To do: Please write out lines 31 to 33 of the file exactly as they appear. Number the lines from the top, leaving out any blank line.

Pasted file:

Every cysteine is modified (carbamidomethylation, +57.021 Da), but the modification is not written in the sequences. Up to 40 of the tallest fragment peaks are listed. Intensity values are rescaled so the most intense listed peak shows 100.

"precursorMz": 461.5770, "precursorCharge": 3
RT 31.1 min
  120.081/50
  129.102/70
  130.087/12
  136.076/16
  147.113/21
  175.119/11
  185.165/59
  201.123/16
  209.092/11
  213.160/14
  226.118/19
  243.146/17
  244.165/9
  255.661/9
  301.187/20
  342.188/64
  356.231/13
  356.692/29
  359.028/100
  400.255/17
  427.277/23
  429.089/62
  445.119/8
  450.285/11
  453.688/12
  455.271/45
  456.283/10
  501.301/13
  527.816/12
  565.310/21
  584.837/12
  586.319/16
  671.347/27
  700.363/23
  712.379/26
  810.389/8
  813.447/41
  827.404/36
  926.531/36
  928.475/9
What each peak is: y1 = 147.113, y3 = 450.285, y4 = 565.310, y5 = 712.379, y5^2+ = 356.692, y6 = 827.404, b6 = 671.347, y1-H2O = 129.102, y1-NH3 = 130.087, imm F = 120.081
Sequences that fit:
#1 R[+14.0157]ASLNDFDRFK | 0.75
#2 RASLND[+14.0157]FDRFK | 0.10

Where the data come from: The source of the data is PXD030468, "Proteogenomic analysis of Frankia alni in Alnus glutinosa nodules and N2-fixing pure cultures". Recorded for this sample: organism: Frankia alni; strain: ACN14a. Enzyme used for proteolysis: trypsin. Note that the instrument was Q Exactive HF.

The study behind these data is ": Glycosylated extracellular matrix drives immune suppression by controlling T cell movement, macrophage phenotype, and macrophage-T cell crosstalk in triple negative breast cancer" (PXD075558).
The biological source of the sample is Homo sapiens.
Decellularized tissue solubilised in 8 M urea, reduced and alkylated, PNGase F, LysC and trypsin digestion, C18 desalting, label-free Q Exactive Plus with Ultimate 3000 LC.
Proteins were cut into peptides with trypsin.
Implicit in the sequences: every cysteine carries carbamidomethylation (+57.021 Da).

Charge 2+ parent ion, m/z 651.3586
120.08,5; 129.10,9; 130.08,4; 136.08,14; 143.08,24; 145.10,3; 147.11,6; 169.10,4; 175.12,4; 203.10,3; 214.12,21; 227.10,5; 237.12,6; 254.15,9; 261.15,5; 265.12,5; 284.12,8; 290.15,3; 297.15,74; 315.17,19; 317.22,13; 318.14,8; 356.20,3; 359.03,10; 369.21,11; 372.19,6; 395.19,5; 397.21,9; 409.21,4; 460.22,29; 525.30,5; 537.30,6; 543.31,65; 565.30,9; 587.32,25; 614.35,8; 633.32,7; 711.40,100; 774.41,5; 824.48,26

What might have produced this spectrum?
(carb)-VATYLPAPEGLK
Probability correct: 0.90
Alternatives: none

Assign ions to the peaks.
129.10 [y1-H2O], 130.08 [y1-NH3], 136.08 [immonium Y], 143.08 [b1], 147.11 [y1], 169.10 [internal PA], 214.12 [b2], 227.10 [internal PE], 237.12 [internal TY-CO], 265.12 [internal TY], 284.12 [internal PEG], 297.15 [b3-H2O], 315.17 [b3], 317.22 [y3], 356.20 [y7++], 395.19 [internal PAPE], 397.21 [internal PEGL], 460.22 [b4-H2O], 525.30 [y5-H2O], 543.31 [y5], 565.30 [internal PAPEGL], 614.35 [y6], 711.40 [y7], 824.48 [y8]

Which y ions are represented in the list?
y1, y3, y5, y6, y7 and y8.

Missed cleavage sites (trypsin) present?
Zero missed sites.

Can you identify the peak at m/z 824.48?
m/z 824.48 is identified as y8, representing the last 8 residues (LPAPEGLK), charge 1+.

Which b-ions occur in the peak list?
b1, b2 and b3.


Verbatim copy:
  501.301/13
  527.816/12
  565.310/21